@Carle100 National Scholarship Month Scholarship
    Mohamed Magdi Taha Memorial Scholarship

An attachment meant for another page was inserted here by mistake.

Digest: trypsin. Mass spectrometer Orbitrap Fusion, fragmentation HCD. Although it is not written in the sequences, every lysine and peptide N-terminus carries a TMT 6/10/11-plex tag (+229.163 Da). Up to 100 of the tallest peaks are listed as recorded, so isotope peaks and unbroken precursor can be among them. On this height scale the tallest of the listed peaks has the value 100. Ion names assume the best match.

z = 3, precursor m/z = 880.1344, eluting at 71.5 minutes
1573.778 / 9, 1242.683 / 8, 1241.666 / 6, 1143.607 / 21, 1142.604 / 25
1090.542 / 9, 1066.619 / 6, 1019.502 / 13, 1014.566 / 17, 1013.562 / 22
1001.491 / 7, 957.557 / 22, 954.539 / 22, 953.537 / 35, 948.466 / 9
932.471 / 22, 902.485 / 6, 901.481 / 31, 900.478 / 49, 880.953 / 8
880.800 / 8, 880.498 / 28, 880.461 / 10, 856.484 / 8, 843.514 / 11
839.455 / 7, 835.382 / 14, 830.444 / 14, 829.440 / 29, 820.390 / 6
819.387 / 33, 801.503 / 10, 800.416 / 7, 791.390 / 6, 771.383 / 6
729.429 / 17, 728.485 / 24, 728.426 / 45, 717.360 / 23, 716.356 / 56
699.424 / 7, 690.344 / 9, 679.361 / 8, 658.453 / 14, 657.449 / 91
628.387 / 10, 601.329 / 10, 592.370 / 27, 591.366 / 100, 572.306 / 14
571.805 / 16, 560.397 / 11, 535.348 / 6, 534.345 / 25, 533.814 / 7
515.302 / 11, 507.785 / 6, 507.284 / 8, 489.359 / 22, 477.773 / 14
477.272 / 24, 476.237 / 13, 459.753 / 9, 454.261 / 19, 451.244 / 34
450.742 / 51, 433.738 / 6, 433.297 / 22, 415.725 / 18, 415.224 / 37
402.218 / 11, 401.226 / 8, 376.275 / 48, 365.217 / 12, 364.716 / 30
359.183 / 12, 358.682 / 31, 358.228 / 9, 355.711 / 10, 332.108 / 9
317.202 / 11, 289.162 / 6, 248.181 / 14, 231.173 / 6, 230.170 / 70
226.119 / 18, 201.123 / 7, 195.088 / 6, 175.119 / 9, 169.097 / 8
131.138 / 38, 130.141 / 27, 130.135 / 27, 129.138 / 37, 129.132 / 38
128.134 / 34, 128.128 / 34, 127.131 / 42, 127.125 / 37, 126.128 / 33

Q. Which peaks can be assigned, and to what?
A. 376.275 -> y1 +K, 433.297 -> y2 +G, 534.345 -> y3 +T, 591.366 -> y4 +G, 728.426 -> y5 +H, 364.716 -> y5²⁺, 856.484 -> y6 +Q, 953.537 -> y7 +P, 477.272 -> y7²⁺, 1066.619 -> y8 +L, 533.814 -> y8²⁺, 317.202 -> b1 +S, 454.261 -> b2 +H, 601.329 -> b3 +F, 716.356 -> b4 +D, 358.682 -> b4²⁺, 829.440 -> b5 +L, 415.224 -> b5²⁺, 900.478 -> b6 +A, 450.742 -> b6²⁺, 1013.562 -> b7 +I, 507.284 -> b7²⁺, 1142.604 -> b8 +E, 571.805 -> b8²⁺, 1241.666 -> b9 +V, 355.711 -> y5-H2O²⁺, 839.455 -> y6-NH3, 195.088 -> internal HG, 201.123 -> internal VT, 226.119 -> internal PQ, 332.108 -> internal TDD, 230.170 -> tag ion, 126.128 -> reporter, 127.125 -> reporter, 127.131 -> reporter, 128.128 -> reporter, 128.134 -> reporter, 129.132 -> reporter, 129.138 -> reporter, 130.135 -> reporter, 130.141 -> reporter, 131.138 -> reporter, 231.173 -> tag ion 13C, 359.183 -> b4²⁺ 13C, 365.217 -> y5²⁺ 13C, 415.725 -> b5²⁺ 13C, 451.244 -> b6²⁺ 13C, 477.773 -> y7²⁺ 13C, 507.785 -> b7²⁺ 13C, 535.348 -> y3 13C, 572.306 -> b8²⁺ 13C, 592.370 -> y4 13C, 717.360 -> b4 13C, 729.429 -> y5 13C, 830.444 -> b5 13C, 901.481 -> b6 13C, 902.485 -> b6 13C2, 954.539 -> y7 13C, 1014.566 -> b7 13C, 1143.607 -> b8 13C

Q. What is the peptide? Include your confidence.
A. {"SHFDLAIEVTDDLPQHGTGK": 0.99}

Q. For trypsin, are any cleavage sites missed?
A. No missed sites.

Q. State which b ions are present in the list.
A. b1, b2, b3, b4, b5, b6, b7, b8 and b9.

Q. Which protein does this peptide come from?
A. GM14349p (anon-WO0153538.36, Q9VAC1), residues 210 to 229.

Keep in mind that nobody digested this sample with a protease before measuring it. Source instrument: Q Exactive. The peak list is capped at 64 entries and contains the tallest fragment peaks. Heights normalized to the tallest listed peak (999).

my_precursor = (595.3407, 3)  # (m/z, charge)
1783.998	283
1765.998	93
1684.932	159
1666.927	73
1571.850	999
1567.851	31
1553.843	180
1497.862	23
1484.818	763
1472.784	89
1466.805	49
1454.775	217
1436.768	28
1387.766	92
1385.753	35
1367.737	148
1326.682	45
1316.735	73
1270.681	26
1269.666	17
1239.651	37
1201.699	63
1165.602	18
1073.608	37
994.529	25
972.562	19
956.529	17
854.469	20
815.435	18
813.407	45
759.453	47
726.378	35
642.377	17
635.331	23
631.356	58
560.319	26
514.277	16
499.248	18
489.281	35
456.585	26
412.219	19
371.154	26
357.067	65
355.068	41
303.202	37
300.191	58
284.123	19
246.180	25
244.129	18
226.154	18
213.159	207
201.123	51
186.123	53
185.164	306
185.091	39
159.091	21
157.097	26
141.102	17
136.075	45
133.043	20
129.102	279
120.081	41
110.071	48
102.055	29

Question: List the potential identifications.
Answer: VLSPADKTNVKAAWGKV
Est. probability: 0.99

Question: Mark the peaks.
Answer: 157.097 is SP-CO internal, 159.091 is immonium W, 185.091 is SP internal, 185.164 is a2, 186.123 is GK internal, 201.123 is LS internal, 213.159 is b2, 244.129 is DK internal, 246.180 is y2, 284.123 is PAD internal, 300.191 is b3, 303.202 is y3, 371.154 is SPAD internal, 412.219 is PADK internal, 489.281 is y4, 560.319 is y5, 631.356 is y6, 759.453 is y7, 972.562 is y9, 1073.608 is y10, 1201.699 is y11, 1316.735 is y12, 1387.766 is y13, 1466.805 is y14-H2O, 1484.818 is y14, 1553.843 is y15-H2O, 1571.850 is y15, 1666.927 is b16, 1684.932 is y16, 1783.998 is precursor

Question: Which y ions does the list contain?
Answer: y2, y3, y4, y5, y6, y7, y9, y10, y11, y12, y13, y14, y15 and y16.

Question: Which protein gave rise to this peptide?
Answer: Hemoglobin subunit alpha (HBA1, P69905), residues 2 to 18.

I am the most passionate feminist 17 years old girl the world has ever ought to house. I am an international student from Africa, and where I come from is entirely different from America. This is my first year in the US and my first year in college. In my country, and more precisely in my ethnic group, the default option of every teenage girl from 15 and above is to get married. In Cameroon, it is customary to get married that early; it is taboo to wait till your mid-20s. In my village, I do not know how often I have experienced a woman's death due to childbirth. Women prefer to deliver at home with the aid of other non-professional women rather than going to the hospital. This is due to the cultural mentalities surrounding this subject of women being consulted or treated by male doctors in my culture. Most of the doctors in my village are males, and the females are regarded as incompetent. When I was 9, my aunty died after giving birth to my cousin at her home. I know this sounds crazy, but it is a genuinely true traumatic experience I had to go through. It was at that moment that I made medicine a goal. My goal later developed into a passion, and now here I am in the United States, majoring in Biology with a pre-med concentration. Female rights and female well-being are my true passion. No other aunty will die upon giving birth in my village, and no more pain and trauma! Now, I am intersectional and not regretful of any of my identities. I know and believe in myself when it comes to using my uniqueness to compel me to beautiful places I could have never fantasised about. Culture is me; I make up culture. And the world needs me; the world needs culture. The worlds need diversity. That is why among all the 7 billion people that exist on this planet, more than 420 billion different variants of DNA are possible. Everyone is unique, everyone Is needed, and everyone makes up culture. The beauty of the world is these dissimilarities among us. Everyone has something to be grateful for and look forward to. Even though I may be part of a minority, I won't let that stop me from growing and helping other young girls see their potential. I have gone through a lot of despair; Racism, Islamophobia, social isolation, sexism, and the list is remarkably long. At 17 years old, I have gone through so much that sometimes I forget I am just a teenager. I will not give up until I do! The doctor in me is strong enough to have made it so far and will not give up now. Unfortunately, as an international Student from Africa, I face severe financial hardships. Learning and understanding the concepts in Biology is not a problem; getting the money to learn those concepts is my real problem, a problem that constantly hunts me. If I fail to graduate, my default option is to get married and live the life I am fighting against. If my application were granted, it would be like removing a huge weight from my back. I will be forever grateful, and I shall not fail you. Thank you for enabling students like me to hope for their dreams becoming true.